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‘Jesus Christ Superstar’ is fitting reawakening for Summerstage

AJ Parker, Special to the Daily Sentinel
Posted 8/5/22

The Capitol is presenting its latest iteration of Summerstage under the direction of Peter Loftus, the first in three long years ...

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‘Jesus Christ Superstar’ is fitting reawakening for Summerstage


ROME — With live theater continuing to find its way back to what it once was before the COVID-19 pandemic, it was about time for Rome’s historic Capitol Theatre, 220 W. Dominick St., to join the fold, especially on the heels of the theater’s own significant restoration.

The Capitol is presenting its latest iteration of Summerstage under the direction of Peter Loftus, the first in three long years, and the show that was chosen itself promises a sort of awakening for the audience, the classic rock opera “Jesus Christ Superstar” by Andrew Lloyd Webber and Tim Rice.

Jesus Christ Superstar has endured in musical theater for half a century, resonating with generations of audiences who intuitively feel with the show.

At the Capitol, the curtain rises on an empty set, as the cast gradually enters in silhouette, easing us back into the sensation of live musical theater before enveloping us in light and sound. The set is effectively made up in three pieces that prove to be versatile throughout the show.

Also commendable is the way the ensemble fills the stage. There’s always something going on, but never to the extent that it distracts from the leading characters that still stand out in the moments they’re supposed to. The way the ensemble moves together, especially in the songs that are heavier on choreography, really add an immediate spark that energizes the first act

Add to that vibrant lighting effects and you’re really immersed and enveloped into a familiar world.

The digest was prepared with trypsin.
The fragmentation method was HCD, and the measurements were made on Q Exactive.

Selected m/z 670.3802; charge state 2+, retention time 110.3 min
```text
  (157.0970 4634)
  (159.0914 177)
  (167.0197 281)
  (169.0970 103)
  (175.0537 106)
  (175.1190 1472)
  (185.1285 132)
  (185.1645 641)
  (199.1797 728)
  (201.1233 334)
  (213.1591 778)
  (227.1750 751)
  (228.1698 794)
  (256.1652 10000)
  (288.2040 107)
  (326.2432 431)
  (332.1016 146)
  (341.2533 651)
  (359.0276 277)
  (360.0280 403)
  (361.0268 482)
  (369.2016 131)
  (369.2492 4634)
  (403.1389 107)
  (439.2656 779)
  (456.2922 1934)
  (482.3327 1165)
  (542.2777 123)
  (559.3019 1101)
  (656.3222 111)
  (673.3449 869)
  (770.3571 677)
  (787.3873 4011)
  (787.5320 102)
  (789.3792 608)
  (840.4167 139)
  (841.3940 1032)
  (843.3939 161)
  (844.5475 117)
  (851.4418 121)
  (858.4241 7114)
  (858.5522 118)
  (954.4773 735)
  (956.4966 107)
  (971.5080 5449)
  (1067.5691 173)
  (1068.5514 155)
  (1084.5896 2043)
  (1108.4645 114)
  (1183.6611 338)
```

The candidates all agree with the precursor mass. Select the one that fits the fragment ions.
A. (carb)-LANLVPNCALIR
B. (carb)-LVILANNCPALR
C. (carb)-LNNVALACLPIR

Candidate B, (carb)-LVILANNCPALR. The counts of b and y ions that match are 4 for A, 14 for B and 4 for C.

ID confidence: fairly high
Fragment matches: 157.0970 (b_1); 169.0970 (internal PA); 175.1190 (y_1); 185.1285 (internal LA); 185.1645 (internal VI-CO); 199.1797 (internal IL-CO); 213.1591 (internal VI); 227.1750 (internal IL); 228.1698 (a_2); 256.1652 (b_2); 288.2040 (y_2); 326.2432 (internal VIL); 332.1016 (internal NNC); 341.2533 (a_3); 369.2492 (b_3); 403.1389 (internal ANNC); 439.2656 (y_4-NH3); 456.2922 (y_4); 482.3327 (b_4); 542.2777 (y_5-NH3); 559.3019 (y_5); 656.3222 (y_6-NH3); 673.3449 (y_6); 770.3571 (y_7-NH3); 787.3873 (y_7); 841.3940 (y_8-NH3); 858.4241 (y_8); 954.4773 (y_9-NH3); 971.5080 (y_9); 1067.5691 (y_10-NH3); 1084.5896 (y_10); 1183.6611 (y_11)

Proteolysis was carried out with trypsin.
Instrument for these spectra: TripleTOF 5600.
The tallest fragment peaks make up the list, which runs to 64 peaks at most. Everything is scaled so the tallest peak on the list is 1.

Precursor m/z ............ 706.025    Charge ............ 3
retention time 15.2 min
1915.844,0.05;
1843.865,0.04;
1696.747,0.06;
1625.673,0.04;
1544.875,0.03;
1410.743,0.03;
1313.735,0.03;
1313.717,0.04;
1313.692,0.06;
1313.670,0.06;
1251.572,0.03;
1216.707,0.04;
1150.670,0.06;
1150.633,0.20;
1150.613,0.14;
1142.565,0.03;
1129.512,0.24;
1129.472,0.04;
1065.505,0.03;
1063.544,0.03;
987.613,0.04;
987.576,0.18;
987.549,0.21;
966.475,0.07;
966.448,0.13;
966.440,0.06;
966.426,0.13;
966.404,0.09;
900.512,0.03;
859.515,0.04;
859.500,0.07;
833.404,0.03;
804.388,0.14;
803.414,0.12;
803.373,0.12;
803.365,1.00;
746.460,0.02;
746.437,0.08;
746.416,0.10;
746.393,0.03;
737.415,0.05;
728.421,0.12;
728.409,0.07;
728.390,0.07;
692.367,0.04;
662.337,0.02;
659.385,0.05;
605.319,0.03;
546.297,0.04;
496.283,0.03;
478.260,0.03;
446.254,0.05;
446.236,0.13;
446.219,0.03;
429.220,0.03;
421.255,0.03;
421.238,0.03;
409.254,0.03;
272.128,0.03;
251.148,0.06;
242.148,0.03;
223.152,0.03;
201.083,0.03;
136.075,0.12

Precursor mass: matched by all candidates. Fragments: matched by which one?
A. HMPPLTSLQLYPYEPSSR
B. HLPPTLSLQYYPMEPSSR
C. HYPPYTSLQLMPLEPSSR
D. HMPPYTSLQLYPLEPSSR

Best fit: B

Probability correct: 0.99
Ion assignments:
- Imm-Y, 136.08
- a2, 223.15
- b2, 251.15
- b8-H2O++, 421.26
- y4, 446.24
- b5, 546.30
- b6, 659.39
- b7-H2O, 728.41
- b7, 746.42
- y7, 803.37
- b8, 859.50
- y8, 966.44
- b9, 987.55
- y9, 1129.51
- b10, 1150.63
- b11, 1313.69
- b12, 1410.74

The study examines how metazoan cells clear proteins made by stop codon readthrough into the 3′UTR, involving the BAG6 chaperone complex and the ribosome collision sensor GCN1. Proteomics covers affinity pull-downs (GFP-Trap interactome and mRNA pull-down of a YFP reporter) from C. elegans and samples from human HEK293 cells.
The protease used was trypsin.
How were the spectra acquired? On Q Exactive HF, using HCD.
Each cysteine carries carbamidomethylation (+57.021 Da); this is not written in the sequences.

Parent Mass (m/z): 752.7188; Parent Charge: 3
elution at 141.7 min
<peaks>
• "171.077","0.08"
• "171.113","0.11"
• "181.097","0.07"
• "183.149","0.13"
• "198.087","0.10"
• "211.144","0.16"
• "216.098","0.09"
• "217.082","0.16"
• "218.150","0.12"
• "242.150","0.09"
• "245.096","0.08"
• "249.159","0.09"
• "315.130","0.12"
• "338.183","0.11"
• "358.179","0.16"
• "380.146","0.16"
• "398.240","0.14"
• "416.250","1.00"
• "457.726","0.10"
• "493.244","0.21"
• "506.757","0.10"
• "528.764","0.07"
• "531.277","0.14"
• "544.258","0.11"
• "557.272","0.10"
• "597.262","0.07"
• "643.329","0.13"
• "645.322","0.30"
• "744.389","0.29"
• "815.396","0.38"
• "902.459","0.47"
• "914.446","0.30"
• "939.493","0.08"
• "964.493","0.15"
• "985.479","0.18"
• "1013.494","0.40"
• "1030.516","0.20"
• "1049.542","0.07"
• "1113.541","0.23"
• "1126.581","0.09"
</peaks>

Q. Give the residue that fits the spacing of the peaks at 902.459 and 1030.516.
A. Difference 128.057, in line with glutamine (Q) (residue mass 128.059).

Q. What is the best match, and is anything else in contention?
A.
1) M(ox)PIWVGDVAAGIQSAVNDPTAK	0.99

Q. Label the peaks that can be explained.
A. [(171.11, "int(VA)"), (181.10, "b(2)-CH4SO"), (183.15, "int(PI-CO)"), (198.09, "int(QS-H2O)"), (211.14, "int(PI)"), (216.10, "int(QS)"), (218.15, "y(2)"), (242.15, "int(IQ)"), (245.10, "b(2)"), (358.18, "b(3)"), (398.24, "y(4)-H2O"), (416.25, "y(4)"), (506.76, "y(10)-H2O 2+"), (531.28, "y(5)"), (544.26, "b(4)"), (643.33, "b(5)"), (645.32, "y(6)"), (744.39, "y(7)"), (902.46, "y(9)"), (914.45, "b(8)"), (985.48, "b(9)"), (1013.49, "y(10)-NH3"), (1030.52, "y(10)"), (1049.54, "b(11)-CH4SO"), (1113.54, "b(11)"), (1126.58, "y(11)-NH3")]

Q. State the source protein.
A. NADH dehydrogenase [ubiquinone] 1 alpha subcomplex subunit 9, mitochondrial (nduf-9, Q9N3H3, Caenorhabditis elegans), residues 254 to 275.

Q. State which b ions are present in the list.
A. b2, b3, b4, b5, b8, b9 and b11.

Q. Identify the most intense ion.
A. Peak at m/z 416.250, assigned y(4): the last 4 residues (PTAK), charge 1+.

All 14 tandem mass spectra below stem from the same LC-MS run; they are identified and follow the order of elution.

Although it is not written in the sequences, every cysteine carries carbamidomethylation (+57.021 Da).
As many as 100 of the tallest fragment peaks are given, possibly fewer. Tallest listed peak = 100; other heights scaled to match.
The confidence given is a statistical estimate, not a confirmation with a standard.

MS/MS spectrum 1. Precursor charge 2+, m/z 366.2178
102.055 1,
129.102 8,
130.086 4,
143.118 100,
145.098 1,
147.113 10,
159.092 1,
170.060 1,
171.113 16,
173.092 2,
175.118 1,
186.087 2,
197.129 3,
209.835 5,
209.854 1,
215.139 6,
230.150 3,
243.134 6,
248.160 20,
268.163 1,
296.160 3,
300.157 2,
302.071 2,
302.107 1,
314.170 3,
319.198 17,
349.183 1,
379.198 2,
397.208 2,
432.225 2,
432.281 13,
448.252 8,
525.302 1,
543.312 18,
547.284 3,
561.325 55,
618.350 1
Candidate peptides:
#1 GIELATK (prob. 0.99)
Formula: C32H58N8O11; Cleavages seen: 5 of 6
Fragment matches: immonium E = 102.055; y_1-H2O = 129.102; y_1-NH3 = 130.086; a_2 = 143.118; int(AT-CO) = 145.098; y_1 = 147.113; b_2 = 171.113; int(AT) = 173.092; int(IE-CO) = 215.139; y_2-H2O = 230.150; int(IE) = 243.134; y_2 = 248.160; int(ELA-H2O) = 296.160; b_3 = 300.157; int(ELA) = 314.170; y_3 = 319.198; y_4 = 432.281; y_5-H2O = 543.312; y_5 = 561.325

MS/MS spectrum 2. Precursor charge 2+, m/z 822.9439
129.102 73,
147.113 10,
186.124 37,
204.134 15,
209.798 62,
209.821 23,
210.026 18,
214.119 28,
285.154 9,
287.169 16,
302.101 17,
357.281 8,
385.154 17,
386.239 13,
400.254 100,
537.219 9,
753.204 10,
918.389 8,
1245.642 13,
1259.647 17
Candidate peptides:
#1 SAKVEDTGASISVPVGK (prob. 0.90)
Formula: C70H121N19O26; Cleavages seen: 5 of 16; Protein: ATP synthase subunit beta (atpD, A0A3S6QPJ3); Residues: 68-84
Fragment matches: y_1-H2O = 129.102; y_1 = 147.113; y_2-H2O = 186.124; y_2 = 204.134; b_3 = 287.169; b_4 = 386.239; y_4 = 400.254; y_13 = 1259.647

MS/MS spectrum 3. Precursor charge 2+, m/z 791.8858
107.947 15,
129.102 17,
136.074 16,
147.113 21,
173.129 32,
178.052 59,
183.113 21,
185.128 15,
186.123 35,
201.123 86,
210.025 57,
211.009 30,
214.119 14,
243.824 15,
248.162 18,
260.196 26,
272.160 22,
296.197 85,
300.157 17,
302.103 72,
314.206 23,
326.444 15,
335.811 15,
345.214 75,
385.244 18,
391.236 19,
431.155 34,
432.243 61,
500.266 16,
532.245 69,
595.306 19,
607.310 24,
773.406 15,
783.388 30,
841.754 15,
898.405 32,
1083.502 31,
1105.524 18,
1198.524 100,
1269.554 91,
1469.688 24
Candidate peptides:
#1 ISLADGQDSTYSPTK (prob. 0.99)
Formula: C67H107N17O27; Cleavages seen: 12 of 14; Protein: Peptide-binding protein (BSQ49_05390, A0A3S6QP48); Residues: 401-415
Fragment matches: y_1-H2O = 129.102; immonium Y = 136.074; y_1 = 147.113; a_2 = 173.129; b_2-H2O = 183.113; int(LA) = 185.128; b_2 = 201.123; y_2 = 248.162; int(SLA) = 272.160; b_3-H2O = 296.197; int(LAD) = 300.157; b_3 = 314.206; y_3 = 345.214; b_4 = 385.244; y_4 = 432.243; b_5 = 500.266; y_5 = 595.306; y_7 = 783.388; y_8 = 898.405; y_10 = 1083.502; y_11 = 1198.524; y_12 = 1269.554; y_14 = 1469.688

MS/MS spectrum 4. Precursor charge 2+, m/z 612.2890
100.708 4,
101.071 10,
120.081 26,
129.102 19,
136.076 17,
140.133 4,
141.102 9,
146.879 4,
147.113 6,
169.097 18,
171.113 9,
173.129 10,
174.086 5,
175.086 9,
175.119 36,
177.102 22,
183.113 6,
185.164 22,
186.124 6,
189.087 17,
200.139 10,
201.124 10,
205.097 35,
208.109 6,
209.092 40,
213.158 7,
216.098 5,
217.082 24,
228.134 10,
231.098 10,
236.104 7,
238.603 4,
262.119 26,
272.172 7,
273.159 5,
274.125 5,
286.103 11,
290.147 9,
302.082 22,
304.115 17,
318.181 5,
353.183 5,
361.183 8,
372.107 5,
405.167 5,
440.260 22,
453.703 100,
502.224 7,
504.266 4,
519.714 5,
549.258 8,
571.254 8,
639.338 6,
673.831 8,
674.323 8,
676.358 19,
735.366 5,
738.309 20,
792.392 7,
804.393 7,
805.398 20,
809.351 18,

Within that familiar world, we’re reintroduced to characters like Jesus Christ, Judas, Mary Magdalene, who are given their own renewed individual interpretations.

Christopher Spilka’s portrayal of Jesus Christ comes across as the type of charismatic leader that would attract a crowd rather than a reluctant, conflicted savior — and he fully delivers on performative emotion and passion.

The same is true of the Judas Iscariot played by David Paul.

The performance that particularly moved me in an inexplicable way was the Mary Magdalene played by Claire Haile, and not where you’d expect to be moved with the role’s signature song. What really moved me was the Second Act rejoinder to everything that follows the First Act, asking could we start again please in a way that I’ve never heard, felt, or really understood before.

And speaking of that feeling, for as much spectacle and entertainment the show has, for all of this to work you really have to nail the emotional impact of the passion, the final hours of Jesus Christ. It’s a significant and weighty requirement of the show itself, and is treated with an appropriate emotional heaviness that is fully committed to by its cast and in its presentation all around. But as necessarily grim and saddening as the death of Christ is in the show, there is a great hope whispered in the final notes of the show. Even perhaps by its own existence as the return of what was once an annual live theater event, Jesus Christ Superstar offers that same whisper of hope.

The Capitol Summerstage production rises to the occasion to deliver an experience unique to this time and place that people should experience for themselves.

The Capitol Theatre will present Jesus Christ Superstar tonight and Saturday Aug. 6, at 7:30 p.m. each night.

Information on tickets is available on the Capitol Theatre’s website:

NOTE: AJ Parker is a member of the Capitol Theatre.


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